The committee has been investigating McCarthy’s conversations with then-President Donald Trump the day of the attack and meetings that the four other lawmakers had with the White House as Trump and his aides conspired on how to overturn his defeat. They have been debating for months over whether to issue the subpoenas.
McCarthy has acknowledged that he spoke with Trump on Jan. 6, 2021, which happened as Trump’s supporters were beating police outside the Capitol and forcing their way into the building. But he has not shared many details. The committee requested information about his conversations with Trump “before, during and after” the riot.
The GOP leader soon made up with Trump, though, visiting him in Florida and rallying House Republicans to vote against investigations of the attack.
McCarthy took to the House floor after the rioters were cleared and said in a forceful speech that Trump “bears responsibility” for the attack and that it was the “saddest day I have ever had” in Congress — even as he went on to join 138 other House Republicans in voting to reject the election results.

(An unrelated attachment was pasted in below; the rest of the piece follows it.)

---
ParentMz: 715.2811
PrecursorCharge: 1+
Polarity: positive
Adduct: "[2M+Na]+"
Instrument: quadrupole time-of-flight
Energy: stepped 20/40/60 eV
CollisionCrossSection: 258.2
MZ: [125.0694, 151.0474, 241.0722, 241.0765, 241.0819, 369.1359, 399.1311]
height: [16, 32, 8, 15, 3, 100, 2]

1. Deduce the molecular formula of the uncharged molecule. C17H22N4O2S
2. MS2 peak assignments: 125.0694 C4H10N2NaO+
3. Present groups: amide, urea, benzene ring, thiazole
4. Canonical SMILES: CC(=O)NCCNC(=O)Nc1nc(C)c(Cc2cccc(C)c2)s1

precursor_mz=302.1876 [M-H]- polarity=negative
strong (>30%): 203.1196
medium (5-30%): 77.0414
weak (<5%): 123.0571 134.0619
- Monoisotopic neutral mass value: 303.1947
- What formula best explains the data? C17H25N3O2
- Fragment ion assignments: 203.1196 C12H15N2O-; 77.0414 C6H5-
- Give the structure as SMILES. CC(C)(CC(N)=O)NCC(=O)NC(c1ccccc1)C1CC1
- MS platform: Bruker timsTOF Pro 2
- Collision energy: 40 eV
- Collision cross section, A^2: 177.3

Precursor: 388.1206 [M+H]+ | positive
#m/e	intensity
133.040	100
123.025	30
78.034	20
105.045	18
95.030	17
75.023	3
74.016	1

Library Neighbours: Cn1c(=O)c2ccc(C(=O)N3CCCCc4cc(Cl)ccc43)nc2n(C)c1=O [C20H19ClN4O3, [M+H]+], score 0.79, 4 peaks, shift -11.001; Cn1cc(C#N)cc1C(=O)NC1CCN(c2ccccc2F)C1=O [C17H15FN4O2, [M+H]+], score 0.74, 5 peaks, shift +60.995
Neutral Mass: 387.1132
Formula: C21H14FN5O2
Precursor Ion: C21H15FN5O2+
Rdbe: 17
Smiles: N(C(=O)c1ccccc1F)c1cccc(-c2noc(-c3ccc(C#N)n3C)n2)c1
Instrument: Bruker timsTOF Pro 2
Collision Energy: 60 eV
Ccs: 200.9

McCarthy, R-Calif., and Republican Reps. Jim Jordan of Ohio, Scott Perry of Pennsylvania, Andy Biggs of Arizona, and Mo Brooks of Alabama were subpoenaed by the panel on Jan. 6 as the inquiry nears its conclusion and the panel prepares for a series of public hearings this summer.
Congressional subpoenas for sitting members of Congress, especially for a party leader, are almost without precedent in recent decades. The panel had previously asked for voluntary cooperation from the five men, along with a handful of other GOP lawmakers, but all refused to speak with the panel. These members include those who participated in meetings at the White House, those who had direct conversations with President Trump leading up to and during the attack on the Capitol, and those who were involved in the planning and coordination of certain activities on and before January 6th,” the committee said as it announced the subpoenas.